“Ukraine doesn't have the technical capabilities to deploy a landing force. We have a few boats, and we can bring no more than a hundred people or so at a time. The idea with the landing troops is nonsense, and the fortifications are a showpiece. If you dig a trench in the sand in this area, it will fill up with water in half an hour. It's just a show, nothing more.”

“Smart bombs” for Ukraine

The US wants to supply the Ukrainian army with equipment based on Joint Direct Attack Munition (JDAM) technology, which can turn unguided aircraft munitions into so-called «smart bombs,” reported The Washington Post, citing high-ranking US officials. JDAM kits can be installed in the middle and tail end of a missle, and can hit enemy positions with high accuracy through the use of GPS.

The Post did not provide any further details of a possible JDAM delivery, and it is unknown whether such a shipment was approved by US President Joe Biden. It is also unclear as to the specific kind of aid the US will provide, as the US can either deliver American-made bombs with pre-installed kits or the JDAM can be delivered separately, to be later installed on Soviet munitions.

Reports also revealed that the US had transferred the AGM-88 HARM high-speed anti-radar missiles to Ukraine.

A new imminent offensive on Kyiv

The commander-in-chief of the Ukrainian army, Valerii Zaluzhnyi, said that a new Russian offensive against Kyiv was “inevitable” in an interview with The Economist. According to Zaluzhnyi, Russia is preparing 200,000 soldiers, equipment and reserves for a new assault on the Ukrainian capital. The Russian army may launch an offensive as early as spring, Zaluzhny suggests – “at best in March, at worst in late January. They may attack from Donbas, the south, or Belarus.” According to the general, Putin's mobilization “has worked”: “The tsar tells them to go to war, and [to war] they go. I studied the history of both Chechen wars, it was the same there. They may not be as well equipped, but they are still a problem for us. We estimate that they have a reserve of 1.2 million to 1.5 million men.”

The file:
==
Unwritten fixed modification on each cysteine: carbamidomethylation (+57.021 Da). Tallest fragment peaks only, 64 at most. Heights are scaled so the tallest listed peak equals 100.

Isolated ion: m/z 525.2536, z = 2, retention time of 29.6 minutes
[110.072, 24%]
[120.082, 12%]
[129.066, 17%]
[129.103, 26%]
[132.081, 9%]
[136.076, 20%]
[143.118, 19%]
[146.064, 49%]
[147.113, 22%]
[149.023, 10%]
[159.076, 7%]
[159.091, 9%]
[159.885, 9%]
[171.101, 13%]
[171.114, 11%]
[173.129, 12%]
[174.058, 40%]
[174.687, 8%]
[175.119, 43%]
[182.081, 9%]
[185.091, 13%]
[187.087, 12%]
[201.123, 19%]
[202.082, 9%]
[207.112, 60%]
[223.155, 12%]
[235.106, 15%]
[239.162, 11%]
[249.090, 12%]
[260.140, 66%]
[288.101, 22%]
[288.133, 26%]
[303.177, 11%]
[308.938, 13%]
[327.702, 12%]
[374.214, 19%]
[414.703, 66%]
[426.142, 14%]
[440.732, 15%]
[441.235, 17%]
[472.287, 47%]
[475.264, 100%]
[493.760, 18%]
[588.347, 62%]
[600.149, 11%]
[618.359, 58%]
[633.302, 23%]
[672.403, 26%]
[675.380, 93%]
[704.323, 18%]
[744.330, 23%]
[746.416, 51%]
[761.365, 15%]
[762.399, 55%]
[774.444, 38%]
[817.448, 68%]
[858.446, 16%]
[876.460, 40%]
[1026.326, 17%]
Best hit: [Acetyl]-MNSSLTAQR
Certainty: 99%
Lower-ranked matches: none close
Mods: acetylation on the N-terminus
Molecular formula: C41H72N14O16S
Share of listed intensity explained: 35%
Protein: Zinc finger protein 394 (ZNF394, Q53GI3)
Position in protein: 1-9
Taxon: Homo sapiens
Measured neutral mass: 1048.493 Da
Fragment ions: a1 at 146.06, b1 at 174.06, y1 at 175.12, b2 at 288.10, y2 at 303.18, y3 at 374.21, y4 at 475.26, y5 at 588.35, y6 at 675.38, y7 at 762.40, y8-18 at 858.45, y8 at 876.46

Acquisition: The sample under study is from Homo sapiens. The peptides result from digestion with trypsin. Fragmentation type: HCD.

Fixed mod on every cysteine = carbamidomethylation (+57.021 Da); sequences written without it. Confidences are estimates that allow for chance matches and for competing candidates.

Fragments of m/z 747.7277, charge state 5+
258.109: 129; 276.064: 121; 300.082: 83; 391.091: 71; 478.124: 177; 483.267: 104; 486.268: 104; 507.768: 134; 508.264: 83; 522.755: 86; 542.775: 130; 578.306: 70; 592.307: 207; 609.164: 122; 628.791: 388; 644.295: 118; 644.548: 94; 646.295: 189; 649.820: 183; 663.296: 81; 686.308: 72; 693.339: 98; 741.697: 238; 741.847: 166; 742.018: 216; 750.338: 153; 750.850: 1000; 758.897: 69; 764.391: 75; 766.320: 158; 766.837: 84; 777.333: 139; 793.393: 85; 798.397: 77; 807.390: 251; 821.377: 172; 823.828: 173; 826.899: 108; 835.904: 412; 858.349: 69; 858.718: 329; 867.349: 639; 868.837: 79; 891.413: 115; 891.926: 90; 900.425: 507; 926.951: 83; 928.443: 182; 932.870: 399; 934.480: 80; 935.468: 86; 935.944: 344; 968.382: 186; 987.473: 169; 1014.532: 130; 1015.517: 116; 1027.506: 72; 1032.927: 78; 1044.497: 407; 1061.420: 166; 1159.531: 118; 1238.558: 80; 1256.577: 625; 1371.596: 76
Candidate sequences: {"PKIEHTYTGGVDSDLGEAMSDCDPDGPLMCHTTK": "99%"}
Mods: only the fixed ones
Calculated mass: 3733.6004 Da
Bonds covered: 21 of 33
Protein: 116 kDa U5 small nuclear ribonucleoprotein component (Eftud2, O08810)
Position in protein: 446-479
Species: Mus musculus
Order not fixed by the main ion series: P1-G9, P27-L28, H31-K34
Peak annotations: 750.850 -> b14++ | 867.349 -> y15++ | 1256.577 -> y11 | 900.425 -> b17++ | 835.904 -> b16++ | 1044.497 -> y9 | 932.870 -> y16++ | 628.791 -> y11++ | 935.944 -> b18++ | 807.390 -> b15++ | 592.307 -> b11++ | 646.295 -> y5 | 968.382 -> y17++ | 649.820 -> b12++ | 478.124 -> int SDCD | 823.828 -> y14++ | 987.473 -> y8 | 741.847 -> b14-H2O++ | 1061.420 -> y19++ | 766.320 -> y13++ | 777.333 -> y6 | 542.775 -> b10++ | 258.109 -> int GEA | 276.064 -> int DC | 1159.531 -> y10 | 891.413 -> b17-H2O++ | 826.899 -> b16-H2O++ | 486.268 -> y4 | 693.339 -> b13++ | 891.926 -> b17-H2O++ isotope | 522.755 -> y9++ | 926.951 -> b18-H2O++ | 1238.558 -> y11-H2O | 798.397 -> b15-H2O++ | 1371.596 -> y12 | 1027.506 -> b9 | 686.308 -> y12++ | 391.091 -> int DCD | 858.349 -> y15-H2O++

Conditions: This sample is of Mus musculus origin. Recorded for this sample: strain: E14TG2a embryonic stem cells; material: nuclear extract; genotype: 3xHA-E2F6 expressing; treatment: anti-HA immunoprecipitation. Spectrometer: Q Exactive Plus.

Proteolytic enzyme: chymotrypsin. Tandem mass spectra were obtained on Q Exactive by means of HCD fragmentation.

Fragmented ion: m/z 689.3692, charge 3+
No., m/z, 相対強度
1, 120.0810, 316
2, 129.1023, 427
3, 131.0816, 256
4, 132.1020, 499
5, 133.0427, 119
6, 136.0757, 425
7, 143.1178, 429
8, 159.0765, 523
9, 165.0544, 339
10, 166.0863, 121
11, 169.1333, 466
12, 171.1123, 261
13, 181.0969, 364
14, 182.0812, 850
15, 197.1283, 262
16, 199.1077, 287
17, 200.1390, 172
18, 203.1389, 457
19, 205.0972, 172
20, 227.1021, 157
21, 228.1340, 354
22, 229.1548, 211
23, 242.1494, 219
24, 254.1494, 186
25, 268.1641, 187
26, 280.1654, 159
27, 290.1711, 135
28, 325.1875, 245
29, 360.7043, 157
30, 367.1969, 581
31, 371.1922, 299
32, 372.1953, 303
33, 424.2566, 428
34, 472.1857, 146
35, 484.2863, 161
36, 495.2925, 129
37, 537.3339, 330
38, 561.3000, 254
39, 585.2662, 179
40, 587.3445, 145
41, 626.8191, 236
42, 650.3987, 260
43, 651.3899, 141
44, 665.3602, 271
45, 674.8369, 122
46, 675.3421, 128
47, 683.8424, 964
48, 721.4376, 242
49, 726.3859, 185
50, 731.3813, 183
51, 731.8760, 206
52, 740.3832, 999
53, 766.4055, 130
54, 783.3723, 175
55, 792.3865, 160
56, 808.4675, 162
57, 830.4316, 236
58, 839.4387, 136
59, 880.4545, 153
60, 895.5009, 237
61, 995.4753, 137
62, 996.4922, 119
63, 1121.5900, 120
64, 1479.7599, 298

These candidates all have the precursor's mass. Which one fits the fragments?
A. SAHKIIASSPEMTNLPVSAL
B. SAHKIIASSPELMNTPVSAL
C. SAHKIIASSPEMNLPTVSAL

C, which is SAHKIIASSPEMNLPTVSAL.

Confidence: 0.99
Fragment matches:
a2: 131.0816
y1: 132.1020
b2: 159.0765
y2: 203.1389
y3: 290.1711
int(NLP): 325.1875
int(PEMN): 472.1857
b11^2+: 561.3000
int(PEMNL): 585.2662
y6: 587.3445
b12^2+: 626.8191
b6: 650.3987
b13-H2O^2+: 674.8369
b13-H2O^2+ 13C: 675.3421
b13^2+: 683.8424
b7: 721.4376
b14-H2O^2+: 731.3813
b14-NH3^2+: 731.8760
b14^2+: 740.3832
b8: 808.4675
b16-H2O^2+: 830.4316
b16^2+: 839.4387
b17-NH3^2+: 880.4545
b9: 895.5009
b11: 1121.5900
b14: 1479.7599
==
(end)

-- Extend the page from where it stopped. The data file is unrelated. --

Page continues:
“But the combat capability will be very, very low, even if [Putin] recruits another million men to throw bodies [around], as [Marshal] Zhukov did. This will not yield the desired result,” Zaluzhnyi assured.

Ukrainian Defense Minister Oleksii Reznikov made the same point: Russia may indeed launch a new offensive as early as February, and that, in his opinion, can be attributed to the timing of the mobilization training. According to Reznikov’s data, half of the 300,000 mobilized soldiers have already left for the occupied territories while the rest are currently being trained. The Kremlin is also preparing for a new wave of troop mobilization. Analysts at the US-based Institute for the Study of War (ISW) suggest that a potential offensive will begin in the west of the Donetsk region, as that is where the units that left the Kherson region are concentrated, in addition to units mainly consisting of recently mobilized soldiers.